Is money fleeing from carbon?
Read about the UK initiative Carbon Tracker, which assesses the carbon-based risk to major investors' portfolios...
Many investors’ portfolios are still weighted towards enterprises that rely on the use of fossil fuels. What if these investments turn out to be grossly overvalued, or if fund investments are heavily tilted towards such ventures? According to research by the British-based Carbon Tracker Initiative (CTI), this could lead to hard-hitting economic imbalances. The British government, the Bank of England, Lloyd’s, HSBC, Citigroup and many other players have already begun to react to CTI’s research results, by further diversifying their assets.
Being profitable on the financial markets involves risk management, foresight and taking a position. Various risk factors are emphasised in a number of ways within each investment fund and between markets. As a rule of thumb, risks should be spread in order to counter the risk of stock market bubbles, for example. However, the financial markets do not always focus on long-term risks. One example is the global carbon risk brought on by climate change. The carbon risk refers to the asymmetry between global warming and the world’s carbon budget, i.e. how much of known fossil fuel reserves we can burn safely. Carbon Tracker Initiative’s reports have finally brought carbon risks to the attention of investors and analysts, in the form of a straightforward set of figures. The issue can finally be discussed in the language of finance.
We have much more information on climate change and its impacts than on issues such as the financial crisis. Despite this, measures taken to combat climate change have been considerably more modest than those applied to resolving the financial crisis. No doubt the complexity of climate change makes the concept difficult to grasp. This is precisely why solutions cannot be found through number crunching alone. Account should also be taken of the diverse ways in which people from different walks of life understand and react to climate change.
How much of our fossil fuel reserves can we burn?
“According to the International Energy Agency (IEA), if we want to keep global warming below 2°C we can only burn 25% of the world’s total known fossil fuel reserves. According to our calculations, even this figure depends on how big a risk we are prepared to take. In a scenario where the risk is 80%, only 20% could be burned. But if we want to toss a coin and base the calculations on a 50% risk, even then we could only burn one third of current reserves at most,” says Carbon Tracker Initiative’s CEO Anthony Hobley.
Would you play the lottery with your investments?
Hobley says that carbon risks are not just about climate change; financial risks are also involved.
“According to our most recent research, many oil-related projects are based on the gamble that oil prices will remain high. In principle, this is fine as long as investors are aware that their money is going to companies that are building their future on such expectations. Bearing this in mind, our goal has been to provide investors with a tool for increasing the transparency of these investment risk factors,” Hobley explains.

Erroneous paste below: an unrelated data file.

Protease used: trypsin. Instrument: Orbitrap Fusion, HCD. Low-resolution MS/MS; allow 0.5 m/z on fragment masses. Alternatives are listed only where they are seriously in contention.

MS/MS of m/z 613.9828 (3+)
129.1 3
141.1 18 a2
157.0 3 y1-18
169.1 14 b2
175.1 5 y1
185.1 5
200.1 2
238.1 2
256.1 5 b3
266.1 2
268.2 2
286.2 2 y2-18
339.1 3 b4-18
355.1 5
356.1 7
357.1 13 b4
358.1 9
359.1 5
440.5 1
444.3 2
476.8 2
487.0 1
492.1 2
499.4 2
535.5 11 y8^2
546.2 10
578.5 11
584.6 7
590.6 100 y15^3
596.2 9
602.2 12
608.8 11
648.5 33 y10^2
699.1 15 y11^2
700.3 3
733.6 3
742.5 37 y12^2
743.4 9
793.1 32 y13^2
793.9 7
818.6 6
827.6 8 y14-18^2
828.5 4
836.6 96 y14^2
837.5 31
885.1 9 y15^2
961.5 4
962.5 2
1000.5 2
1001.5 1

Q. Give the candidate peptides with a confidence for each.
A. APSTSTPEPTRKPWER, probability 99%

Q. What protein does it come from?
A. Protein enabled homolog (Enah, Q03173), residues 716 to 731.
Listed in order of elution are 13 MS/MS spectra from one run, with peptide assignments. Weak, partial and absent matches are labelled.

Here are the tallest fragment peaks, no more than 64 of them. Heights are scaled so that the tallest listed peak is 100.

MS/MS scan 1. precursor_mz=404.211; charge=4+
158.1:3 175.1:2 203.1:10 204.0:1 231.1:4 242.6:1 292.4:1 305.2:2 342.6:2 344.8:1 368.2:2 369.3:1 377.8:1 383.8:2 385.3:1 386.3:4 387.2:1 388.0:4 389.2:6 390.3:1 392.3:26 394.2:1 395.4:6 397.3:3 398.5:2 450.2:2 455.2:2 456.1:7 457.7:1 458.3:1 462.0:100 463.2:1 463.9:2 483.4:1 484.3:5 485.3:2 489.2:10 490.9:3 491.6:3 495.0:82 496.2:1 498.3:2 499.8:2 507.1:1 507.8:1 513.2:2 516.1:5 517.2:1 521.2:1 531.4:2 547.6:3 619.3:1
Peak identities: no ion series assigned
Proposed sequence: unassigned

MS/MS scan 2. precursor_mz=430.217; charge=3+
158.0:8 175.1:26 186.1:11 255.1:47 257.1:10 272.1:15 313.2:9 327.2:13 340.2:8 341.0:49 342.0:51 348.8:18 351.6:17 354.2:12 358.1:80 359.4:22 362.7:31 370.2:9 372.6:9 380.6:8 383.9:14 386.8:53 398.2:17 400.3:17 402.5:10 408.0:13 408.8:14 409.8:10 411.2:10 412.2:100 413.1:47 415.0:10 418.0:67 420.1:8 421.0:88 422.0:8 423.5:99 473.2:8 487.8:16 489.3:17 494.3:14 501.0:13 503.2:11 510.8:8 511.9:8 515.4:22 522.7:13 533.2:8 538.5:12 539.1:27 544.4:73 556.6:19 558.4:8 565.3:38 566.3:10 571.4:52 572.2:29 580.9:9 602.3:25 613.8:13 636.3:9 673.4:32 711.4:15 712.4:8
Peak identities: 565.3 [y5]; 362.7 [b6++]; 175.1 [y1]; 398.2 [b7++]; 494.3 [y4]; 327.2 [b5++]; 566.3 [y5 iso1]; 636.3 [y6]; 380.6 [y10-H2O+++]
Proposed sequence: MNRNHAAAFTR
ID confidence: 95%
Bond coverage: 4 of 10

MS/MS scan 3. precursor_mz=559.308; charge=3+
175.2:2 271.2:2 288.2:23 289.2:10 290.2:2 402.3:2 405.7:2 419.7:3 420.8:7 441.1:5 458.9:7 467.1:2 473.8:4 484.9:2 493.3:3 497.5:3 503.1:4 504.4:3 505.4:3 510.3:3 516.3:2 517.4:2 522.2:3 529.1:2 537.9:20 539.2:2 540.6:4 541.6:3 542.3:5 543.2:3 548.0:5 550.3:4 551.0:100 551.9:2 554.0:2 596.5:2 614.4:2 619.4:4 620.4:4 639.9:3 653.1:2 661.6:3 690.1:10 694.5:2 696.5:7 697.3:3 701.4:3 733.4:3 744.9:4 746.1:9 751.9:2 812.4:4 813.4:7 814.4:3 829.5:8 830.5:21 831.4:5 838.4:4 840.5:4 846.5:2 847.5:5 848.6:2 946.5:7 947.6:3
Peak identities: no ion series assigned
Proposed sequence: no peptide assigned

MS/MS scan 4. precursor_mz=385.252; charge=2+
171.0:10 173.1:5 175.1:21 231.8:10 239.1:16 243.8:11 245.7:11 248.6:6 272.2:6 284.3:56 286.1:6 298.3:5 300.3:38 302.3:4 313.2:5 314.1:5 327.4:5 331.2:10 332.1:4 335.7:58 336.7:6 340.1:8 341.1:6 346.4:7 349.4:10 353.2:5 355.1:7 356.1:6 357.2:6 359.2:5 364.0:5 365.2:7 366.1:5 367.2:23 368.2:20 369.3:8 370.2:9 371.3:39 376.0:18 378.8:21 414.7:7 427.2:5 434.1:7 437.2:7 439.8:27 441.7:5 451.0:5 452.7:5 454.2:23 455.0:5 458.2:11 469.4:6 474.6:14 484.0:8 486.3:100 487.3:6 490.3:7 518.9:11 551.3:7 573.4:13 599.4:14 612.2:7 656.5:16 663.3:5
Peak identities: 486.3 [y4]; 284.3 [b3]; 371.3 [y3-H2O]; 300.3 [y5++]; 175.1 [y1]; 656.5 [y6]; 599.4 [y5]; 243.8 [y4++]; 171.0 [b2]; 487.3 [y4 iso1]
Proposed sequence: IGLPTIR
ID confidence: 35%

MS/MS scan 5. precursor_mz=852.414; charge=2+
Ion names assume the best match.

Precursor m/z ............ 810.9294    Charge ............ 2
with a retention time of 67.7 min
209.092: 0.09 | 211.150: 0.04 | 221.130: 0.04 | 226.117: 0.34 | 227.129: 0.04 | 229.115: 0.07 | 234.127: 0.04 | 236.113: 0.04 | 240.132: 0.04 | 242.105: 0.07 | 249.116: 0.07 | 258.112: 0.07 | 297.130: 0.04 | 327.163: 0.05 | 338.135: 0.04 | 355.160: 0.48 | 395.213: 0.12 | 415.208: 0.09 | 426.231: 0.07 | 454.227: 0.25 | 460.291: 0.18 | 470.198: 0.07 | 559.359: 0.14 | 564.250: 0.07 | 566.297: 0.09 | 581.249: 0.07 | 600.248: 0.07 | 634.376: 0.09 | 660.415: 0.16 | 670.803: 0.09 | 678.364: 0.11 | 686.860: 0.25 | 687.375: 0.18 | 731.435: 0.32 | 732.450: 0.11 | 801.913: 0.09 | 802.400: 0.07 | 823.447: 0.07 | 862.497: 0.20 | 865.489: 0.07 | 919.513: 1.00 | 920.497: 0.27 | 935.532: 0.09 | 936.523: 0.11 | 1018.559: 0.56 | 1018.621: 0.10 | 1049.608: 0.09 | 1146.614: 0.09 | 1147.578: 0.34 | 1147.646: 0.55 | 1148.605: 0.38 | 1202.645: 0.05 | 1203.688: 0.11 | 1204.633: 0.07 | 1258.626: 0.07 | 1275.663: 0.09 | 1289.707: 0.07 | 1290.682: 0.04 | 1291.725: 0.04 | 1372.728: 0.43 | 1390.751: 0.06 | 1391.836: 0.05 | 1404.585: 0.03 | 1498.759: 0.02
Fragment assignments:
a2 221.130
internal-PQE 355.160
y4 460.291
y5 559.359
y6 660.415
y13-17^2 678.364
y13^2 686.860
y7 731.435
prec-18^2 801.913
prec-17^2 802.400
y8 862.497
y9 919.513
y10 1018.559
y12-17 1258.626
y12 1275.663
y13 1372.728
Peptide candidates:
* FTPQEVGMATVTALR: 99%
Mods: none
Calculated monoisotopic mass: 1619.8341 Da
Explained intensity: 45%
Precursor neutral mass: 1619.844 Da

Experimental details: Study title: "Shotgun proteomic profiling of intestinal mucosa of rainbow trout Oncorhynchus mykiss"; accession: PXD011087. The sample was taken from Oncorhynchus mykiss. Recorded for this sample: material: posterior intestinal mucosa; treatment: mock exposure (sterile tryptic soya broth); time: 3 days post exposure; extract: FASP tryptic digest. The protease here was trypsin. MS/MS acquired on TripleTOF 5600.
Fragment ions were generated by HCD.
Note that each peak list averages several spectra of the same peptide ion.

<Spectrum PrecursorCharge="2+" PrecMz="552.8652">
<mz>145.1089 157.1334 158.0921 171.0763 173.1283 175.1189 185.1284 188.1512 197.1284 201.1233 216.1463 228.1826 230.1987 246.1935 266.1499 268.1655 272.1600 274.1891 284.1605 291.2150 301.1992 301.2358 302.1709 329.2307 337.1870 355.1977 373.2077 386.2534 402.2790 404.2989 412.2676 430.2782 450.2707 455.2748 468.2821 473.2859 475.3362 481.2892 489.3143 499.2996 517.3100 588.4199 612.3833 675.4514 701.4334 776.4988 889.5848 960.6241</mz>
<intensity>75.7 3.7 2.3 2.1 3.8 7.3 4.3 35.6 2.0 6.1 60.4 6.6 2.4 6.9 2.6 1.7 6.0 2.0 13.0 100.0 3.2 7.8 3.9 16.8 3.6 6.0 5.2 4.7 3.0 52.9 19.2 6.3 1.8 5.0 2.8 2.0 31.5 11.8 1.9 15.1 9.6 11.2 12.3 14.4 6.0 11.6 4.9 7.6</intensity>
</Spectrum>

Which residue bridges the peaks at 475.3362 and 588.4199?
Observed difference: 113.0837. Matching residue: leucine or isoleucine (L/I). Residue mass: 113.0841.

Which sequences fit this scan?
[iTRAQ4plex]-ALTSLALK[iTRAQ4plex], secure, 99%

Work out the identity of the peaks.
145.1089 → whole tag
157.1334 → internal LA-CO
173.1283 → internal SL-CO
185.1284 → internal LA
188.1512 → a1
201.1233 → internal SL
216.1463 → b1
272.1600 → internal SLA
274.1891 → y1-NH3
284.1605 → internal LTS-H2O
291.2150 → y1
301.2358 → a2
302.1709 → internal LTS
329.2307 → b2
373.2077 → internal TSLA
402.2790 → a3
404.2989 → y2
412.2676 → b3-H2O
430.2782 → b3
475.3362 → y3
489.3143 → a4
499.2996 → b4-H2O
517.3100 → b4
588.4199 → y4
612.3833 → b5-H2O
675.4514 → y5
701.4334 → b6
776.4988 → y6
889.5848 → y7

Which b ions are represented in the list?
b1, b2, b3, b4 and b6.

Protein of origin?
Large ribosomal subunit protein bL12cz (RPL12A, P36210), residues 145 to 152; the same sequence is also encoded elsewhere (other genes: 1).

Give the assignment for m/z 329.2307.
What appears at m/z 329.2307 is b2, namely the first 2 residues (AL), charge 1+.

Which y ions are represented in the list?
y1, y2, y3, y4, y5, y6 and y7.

Against this background, it is somewhat absurd that oil companies and others with investments tied to fossil fuels are choosing to downplay the issue. If no risks are looming on the horizon, why do the same people keep insisting that coal is a fuel of the past?
“Whether people want to believe it or not, we are in the middle of a transition. We could reduce the impact of this in a controlled manner, but it remains to be seen whether humankind has what it takes, or will we get ourselves into a position where we have to push the panic button?” asks Hobley.
Four recommendations for investors on carbon risks
Hobley’s message to Finnish investors was clear: be sure to assess your portfolio’s exposure to carbon risks. What is the probability that the world’s decision-makers will actually start taking action to mitigate climate change – is it 0%, 100%, or something between the two? It would also be worth assessing the potential risks associated with portfolios from this angle.
Anthony Hobley gives investors four recommendations on the management of carbon risks.
- Check your portfolio and identify any companies with links to fossil fuels.
- Find out if most of the capital expenditure of such companies is associated with high-cost projects.
- Investigate the position of these companies on carbon risks, their risk-management schemes and their preparedness to handle risks if they are realised.
- Ask the right questions; as an investor, you need to be able to form a comprehensive picture of the size of the carbon risks and the financial risk in order to evaluate your portfolio’s risk exposure.
Carbon Tracker Initiative will publish new reports on the world’s carbon and gas reserves in the autumn of 2014. It completed its most recent report on the risks associated with investments that are heavily reliant on oil reserves on 8 May 2014. On that same day, the journalism crowdfunding service Rapport began to seek funding for a corresponding study in Finland. Hopefully, it will be successful and Finnish investors will be provided with new tools for assessing the risk exposure of their portfolios.
- An interview with Anthony Hobley on video
- Anthony Hobley’s presentation on Carbon Risks for Investors
- Carbon Tracker Initiative reports
- New York Times Weighing the Risks of Investing in Energy Companies
- Financial Times Oil groups warned over spending on high-cost areas (only for subscribers)
- Articles in The Guardian:
Carbon bubble will plunge the world into another financial crisis – report
Carbon Tracker has changed the financial language of climate change
- Rolling Stone magazine: Global warming’s terrifying math by Bill McKibben